The U.S. Food and Drug Administration (FDA) has released results of its first survey of per- and polyfluoroalkyl substances (PFAS) from its Total Diet Study (TDS). The study monitors levels of nutrients and contaminants in foods consumed in the U.S. The study mostly looked at nationally distributed processed foods, including several processed baby foods.
The survey results showed that 164 of the 167 foods tested had no detectable levels of PFAS. The three food samples that did have detectable levels included fish sticks, canned tuna, and protein powder. Based on the best available current science, FDA has no scientific evidence that the levels of PFAS found in the tested samples indicate a need to avoid any particular food.
Acting FDA Commissioner Janet Woodcock said that FDA's testing for certain PFAS in such a wide range of foods is among the first study of its kind, and that FDA will continue its work to better understand PFAS levels in the foods we eat to ensure the U.S. food supply continues to be among the safest in the world.
The foods researched for the TDS represent the major components of the average American diet based on results of national food consumption surveys. The newly released results are from a survey that included nationally distributed processed foods, including select baby foods, frozen foods, and foods in cans, boxes, or jars, which are less likely to vary by location or time of year and are generally considered nonperishable.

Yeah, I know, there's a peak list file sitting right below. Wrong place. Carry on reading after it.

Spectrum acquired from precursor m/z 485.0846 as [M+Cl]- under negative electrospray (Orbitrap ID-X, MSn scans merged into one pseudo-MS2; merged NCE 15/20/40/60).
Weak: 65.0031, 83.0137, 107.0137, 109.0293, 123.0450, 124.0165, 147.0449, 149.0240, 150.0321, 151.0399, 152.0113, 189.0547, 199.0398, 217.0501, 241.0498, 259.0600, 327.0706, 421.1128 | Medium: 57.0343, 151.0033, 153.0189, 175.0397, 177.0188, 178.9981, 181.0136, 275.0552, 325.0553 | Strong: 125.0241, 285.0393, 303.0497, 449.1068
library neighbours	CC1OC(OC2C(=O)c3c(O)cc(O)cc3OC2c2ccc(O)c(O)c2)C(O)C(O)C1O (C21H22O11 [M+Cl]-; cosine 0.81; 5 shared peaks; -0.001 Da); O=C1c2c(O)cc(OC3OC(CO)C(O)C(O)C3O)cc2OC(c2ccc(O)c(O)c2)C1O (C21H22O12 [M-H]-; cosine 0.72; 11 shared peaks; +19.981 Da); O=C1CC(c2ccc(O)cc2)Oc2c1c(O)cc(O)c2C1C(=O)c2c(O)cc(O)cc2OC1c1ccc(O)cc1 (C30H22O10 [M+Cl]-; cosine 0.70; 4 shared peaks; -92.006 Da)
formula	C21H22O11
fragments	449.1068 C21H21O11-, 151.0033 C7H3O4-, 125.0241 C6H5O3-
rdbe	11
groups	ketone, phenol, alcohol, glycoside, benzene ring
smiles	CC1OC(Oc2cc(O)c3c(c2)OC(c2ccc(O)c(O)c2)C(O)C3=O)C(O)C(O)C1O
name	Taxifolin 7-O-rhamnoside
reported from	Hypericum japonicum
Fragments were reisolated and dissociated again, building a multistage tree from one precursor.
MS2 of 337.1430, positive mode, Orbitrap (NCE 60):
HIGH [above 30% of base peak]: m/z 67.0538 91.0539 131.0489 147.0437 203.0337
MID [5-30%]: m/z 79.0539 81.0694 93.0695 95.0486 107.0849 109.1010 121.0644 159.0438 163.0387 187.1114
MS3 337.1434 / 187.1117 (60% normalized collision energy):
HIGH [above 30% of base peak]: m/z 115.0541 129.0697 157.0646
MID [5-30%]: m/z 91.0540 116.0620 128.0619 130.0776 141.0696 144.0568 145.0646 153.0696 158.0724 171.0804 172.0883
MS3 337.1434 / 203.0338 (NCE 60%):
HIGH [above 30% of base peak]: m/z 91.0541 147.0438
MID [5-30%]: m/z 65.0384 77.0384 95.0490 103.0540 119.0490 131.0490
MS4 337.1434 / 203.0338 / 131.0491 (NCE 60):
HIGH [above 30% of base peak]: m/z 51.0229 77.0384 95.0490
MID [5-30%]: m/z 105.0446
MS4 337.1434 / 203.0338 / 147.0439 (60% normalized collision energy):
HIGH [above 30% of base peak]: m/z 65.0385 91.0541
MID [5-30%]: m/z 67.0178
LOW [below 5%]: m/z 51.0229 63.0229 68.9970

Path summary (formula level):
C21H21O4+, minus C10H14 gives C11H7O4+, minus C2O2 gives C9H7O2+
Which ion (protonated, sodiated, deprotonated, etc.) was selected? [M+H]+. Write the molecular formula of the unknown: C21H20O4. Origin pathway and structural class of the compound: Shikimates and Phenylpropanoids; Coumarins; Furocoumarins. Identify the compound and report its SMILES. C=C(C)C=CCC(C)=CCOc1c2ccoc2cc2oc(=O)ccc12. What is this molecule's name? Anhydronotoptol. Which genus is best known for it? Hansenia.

Starting in 2019, FDA has analyzed 440 TDS samples for certain PFAS from four collections—three regional and one national. In previously posted TDS survey results, three regional collections were studied and included foods that are more likely to vary by location or time of year, such as fresh produce, meats, and dairy products. The samples in the recent analysis were not specifically collected from areas of known environmental PFAS contamination.
In that survey, FDA found detectable levels of PFAS in certain seafood samples, and in previous ones, the sample sizes were limited, and the results could not be used to draw definitive conclusions about the levels of PFAS in seafood in the general food supply. FDA is currently conducting a targeted survey of the most commonly consumed seafood in the U.S. Results from the targeted seafood survey will be used to determine if additional sampling, either targeted or with more samples of fish and shellfish, is needed.
FDA will continue to post additional updates on its ongoing sampling and testing efforts designed to better understand the occurrence of PFAS in the food supply.